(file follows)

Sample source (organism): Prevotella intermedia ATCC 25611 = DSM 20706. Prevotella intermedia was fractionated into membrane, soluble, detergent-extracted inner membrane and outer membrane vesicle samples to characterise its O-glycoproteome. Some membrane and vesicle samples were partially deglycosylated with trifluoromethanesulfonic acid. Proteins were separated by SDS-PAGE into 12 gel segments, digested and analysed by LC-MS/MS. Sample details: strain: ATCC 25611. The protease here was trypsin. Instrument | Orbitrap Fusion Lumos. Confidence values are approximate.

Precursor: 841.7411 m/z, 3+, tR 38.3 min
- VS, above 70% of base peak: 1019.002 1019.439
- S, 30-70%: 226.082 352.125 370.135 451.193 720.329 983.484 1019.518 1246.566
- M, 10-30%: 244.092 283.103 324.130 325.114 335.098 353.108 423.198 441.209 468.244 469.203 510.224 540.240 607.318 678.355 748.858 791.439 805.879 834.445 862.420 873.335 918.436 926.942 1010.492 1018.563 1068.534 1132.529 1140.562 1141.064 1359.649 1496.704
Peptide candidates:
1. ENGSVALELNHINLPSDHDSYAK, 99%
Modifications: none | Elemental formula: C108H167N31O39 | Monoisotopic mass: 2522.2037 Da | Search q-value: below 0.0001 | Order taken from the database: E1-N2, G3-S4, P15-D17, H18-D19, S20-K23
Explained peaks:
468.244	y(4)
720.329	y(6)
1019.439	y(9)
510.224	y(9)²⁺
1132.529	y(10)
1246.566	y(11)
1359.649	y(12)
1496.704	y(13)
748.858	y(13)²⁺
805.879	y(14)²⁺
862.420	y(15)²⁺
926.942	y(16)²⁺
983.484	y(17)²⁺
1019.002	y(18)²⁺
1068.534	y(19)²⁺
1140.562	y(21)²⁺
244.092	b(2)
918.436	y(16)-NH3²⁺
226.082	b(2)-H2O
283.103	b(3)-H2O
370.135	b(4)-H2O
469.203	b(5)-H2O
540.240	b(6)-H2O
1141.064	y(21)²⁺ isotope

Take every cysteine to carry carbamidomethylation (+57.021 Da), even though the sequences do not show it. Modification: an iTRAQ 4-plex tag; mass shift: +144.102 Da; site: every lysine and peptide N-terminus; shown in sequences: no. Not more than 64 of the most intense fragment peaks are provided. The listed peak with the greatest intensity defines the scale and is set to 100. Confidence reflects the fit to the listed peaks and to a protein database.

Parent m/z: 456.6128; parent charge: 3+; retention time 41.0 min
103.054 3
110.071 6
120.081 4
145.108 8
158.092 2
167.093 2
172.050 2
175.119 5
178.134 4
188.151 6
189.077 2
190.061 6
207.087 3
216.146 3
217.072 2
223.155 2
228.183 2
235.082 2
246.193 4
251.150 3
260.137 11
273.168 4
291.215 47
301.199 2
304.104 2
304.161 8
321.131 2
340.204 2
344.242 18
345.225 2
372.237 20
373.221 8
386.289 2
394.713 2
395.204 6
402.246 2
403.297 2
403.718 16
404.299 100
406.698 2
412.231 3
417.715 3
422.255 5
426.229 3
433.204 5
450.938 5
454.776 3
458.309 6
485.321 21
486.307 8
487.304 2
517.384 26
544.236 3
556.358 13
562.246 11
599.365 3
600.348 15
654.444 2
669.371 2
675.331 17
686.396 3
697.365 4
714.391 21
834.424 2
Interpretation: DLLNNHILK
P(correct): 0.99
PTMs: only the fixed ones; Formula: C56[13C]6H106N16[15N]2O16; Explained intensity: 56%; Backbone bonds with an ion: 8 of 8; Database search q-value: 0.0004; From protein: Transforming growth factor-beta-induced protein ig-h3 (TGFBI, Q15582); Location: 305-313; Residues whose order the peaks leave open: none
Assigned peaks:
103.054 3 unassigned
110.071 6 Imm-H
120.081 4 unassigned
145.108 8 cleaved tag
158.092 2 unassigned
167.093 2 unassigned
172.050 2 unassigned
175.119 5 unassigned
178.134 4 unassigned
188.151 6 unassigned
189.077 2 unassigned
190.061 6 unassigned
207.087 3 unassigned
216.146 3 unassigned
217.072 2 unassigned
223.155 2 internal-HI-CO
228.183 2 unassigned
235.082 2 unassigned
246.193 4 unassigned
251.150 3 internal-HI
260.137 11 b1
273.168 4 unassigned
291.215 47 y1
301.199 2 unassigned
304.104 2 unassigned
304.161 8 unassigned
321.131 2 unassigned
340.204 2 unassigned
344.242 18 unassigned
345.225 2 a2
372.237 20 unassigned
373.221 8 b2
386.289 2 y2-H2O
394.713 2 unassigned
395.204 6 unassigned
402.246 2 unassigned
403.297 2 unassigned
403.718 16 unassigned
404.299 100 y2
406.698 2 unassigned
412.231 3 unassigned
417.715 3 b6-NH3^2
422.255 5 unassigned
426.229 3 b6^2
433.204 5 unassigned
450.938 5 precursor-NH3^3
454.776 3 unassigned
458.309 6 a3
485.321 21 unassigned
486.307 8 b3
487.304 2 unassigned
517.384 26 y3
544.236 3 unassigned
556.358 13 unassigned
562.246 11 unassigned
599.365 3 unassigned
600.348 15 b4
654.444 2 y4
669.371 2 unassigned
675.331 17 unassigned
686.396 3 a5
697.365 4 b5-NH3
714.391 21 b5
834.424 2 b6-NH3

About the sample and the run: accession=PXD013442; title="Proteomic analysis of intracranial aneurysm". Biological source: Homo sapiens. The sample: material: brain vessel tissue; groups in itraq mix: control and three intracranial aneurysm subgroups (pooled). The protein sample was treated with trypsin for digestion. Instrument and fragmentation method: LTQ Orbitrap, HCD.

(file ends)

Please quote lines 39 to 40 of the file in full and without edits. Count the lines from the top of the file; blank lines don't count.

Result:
145.108 8
158.092 2